The New York Times Room for Debate posted this question:
It’s been a bad week for public workers. On Tuesday, in a ruling that has implications for other cities, a federal judge ruled that Detroit’s public employee pensions are not protected in a federal Chapter 9 bankruptcy. On that same day, the Illinois legislature passed a deal trimming retiree benefits and increasing state contributions, providing a template for other states to follow.
Amid all this, is the continuing refrain that Wall Street fat cats are responsible for “looting the pension funds.” Are government retirees being forced to pay for pension fund problems caused by bad investments? If so, what’s the solution?
Eileen Norcross provided the following response:
Judge Steven Rhodes’ ruling that Detroit may reduce pensions under Chapter 9 bankruptcy now means that all parties must face a hard mathematical reality with consequences for real people: The city cannot afford to pay the benefits it has promised.
Detroit’s unfunded pension liabilities are immense, at over $9 billion on a risk-free (guaranteed-to-be-paid) basis. Unfortunately, they were valued and funded incorrectly. For years, the city assumed it would earn 8 percent annually on plan assets, an uncertain expectation that did not match the certainty of pension payments.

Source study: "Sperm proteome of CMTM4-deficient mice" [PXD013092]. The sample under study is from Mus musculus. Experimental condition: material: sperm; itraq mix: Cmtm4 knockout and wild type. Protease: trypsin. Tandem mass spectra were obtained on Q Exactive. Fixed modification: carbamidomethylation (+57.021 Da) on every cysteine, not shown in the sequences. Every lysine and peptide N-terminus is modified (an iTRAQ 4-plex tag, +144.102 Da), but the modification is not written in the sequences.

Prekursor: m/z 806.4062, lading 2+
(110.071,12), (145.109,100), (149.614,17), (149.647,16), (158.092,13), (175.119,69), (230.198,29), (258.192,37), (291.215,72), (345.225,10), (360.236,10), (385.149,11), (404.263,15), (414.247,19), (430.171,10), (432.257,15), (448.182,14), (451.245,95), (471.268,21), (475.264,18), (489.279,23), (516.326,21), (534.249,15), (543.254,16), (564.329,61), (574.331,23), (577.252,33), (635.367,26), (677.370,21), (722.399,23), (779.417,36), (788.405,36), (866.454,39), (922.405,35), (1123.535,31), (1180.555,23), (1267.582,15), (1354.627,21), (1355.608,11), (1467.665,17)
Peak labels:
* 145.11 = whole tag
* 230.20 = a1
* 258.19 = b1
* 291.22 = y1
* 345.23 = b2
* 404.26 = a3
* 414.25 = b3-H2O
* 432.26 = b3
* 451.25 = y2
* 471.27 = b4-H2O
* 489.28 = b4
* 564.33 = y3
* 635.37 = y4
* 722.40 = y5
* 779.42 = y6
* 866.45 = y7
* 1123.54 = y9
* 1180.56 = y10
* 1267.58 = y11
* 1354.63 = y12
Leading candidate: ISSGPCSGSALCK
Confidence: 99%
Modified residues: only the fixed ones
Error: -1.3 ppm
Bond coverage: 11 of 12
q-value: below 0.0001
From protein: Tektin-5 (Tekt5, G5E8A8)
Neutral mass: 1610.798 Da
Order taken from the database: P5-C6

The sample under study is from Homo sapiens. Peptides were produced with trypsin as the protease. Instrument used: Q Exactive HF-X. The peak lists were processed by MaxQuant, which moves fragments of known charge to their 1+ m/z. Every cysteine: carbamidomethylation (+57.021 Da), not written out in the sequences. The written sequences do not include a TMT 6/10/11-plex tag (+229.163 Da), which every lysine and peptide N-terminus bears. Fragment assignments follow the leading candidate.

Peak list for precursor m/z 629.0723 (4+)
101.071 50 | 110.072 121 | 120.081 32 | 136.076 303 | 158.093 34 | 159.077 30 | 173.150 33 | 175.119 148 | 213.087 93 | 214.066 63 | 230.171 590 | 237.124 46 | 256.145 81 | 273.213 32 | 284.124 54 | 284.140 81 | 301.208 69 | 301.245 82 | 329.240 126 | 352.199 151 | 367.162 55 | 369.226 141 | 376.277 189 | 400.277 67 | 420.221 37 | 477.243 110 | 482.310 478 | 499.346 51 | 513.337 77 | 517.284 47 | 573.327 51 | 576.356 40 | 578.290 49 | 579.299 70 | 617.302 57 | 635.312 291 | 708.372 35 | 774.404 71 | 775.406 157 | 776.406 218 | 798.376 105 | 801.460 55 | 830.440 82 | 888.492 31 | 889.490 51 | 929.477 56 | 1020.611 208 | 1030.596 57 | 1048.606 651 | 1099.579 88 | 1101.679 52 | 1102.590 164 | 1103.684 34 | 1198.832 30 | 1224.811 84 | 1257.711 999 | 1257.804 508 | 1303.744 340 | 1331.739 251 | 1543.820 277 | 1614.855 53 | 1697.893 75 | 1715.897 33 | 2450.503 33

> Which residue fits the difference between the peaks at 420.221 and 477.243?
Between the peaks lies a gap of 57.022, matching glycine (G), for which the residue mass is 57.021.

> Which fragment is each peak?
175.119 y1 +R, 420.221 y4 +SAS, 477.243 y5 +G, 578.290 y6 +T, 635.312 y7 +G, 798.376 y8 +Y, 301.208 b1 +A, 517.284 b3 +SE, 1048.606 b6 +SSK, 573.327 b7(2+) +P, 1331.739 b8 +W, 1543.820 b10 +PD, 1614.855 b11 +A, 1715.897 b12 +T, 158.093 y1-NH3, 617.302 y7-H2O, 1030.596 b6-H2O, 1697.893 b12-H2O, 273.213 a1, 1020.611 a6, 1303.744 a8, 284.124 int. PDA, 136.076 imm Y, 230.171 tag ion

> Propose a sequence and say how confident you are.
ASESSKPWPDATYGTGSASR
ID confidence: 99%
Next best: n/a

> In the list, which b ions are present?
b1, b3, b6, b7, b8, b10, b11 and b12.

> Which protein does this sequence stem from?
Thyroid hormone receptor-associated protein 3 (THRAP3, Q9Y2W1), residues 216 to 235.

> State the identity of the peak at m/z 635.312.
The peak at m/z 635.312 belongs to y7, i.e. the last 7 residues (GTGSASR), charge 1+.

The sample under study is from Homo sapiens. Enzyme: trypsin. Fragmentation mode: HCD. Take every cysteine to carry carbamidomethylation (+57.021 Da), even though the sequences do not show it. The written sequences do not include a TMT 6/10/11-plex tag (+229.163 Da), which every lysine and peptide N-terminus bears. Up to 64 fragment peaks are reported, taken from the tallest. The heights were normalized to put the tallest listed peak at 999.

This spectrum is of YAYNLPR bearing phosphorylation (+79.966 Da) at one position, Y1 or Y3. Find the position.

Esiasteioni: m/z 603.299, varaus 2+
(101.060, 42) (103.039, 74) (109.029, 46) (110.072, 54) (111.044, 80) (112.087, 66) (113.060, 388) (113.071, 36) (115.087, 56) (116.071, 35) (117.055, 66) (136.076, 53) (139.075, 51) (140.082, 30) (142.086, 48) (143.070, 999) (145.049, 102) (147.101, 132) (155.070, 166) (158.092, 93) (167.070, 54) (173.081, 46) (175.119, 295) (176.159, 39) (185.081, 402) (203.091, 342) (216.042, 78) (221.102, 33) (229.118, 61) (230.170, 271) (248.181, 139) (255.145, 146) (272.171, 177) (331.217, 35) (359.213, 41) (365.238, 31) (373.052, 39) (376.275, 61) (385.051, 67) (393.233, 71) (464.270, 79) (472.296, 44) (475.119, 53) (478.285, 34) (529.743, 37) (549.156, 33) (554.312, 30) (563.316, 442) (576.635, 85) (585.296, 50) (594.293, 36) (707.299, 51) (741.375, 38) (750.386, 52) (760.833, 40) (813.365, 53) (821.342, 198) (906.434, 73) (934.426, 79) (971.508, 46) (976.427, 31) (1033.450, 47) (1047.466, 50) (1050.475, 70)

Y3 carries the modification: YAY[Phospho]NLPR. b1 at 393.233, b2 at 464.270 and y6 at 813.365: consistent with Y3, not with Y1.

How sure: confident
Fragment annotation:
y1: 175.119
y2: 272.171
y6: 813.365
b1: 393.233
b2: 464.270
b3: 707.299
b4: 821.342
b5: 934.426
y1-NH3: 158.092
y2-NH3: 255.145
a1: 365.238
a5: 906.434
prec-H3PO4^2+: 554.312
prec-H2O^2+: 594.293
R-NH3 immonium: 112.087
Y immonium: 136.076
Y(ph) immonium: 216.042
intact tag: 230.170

Detroit’s story is a lesson for union leadership and for other cities.
This “asset-liability mismatch” means the plan took a gamble that didn’t pay off. Accounting tricks during boom years made the fund look flush giving the city the impression it could dole out "13th checks" for some employees.
Former Mayor Kwame Kilpatrick also engaged in “fancy financing” using pension bonds financed with interest rate swaps resulting in a $1.44 billion debt.
How does Detroit restructure public sector retirement in a “fair and equitable” manner for retirees and workers?
1. Stop the bleeding and close the defined-benefit system. Every day the defined-benefit plan is open, the liability grows.
2. Transition younger workers into a defined-contribution or private-annuity plan. They have more time to plan for retirement. Give them ownership over their retirement contributions.
3. Accurately value defined-benefit plans according to the likelihood of payment.
4. Invest the assets in a liability-matching portfolio. Do not rely on uncertain and volatile asset returns.
5. Current workers who have accrued benefits in the defined-benefit system should face higher retirement ages to collect full benefits.
6. Current retirees should bear the smallest burden. If it is necessary to trim their benefits, adjust future payments through cost of living adjustments, rather than cutting current payments.
Detroit’s story is a lesson for union leadership and for other cities. Accounting fiction and financial escapades produce the worst-case scenario for workers, retirees and residents. Toss the political rhetoric and face the real numbers before it’s too late: It’s the only way to ensure economic justice and retirement security for public-sector workers.